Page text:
It is referred to in many ways and terms; takeoff, hurdle, approach, back press. However you refer to it, the bottom line is: how a diver gets off the diving board or platform is the single most important aspect of diving. Period.
It really doesn’t matter how good of a toe point you have or how well you can rip, if you land out in the middle of the pool or too close to the diving board, you are destined to become at best, a mediocre diver.
That is why it is sooooo important to learn the proper techniques for a forward approach, hurdle, a backward press and platform takeoffs. And don’t forget the armstand...
You may think it is easy to just run off the board, flip to your hearts content, and then look for your impressive scores. But there are specific rules that every diver should know first. Plus, if you know the rules, then you will understand what the judges are looking for in order to give you those impressive scores!
Every element of a forward approach is vital to the success of the dive – and that means everything. From the spot that you begin your approach to the length of each step; every detail is important. If your last step is three inches too long, it can force half of your foot to hang off the end of the springboard, and that’s not good! So pay attention to the details of your forward approach.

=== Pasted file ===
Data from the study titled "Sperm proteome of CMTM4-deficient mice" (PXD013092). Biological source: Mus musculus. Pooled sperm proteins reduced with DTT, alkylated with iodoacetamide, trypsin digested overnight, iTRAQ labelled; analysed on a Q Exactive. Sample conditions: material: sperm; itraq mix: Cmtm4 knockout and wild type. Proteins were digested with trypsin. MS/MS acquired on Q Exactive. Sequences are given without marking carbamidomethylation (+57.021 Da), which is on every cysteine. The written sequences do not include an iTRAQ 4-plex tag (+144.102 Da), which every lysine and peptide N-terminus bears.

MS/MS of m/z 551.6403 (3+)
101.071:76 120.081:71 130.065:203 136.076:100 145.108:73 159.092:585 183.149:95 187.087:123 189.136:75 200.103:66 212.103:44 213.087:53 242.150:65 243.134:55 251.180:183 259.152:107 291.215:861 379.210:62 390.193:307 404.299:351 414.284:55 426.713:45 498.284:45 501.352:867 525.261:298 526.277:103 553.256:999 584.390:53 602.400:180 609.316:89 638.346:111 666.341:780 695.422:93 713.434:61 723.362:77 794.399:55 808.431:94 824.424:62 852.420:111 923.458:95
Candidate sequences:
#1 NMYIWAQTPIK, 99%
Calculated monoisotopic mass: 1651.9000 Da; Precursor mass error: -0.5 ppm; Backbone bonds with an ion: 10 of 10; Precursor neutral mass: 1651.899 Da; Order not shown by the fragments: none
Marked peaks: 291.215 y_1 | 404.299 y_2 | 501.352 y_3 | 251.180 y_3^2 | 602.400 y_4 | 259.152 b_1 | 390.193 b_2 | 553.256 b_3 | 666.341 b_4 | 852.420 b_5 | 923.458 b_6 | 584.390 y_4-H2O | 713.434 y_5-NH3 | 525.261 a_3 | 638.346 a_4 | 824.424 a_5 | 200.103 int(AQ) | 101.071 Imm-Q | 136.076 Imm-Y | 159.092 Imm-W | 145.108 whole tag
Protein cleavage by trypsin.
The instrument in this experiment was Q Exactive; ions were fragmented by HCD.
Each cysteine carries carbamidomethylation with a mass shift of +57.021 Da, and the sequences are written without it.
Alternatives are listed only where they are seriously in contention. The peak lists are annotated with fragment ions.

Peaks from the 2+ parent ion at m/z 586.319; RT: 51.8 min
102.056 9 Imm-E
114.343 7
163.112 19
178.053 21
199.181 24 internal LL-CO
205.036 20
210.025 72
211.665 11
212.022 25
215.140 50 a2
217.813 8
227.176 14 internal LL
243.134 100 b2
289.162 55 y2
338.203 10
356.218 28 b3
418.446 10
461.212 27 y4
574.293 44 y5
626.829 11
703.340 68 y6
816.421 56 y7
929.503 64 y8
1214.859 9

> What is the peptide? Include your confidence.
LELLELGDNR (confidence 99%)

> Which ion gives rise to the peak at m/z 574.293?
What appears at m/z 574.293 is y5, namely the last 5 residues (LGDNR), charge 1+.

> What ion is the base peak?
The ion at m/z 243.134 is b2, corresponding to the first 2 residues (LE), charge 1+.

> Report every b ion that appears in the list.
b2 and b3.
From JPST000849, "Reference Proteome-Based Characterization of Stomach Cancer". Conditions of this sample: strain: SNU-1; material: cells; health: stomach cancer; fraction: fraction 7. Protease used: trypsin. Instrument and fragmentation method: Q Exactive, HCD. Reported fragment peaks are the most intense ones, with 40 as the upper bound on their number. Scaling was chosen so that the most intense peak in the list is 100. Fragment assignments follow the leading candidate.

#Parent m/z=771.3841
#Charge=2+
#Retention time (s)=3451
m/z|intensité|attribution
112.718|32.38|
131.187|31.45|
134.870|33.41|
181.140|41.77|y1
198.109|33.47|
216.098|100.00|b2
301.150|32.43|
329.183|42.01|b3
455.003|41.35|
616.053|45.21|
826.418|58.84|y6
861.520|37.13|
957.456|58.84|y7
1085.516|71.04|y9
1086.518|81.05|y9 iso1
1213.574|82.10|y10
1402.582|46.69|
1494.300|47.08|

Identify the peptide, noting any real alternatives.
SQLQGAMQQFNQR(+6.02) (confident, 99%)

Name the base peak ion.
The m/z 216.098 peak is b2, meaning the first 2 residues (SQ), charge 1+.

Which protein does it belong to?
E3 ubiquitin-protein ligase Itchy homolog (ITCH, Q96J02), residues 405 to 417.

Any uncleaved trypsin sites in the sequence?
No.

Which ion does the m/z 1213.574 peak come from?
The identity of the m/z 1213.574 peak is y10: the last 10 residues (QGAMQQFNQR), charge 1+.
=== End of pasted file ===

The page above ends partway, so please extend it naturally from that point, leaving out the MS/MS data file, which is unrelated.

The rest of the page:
- What is the Forward Approach in Diving?
- The Last Step of Your Forward Approach
- Use Tape to Help Your Forward Approach
- How Many Steps Should You Use in a Forward Approach?
- The Definition of a Forward Approach in Diving
- Balking is a Bad Practice
- The Classic Forward Approach and Hurdle
- What is a Fulcrum and Why is it Important?
- Riding the Board
- Where to Start Your Forward Approach?
Being part of the approach and takeoff, you would think that the hurdle should be included with the forward approach. Maybe. But the hurdle is too important not to have its own category.
The Back Takeoff and Press
A back takeoff can be as simple as an armswing and a jump. But there is something about having to move away from the springboard or platform that makes it difficult to accomplish while at the same time thinking about the 2 ½ somersaults that come next. And balance on the end of the springboard or platform is, to say the least, important.
Learning to dive off the platform is actually easier than the springboard. Why? The platform doesn’t move so you know what you get every time you execute a dive. But there is this little thing about the height that changes the dynamic. Throw in an armstand and that adds another wrench to the system.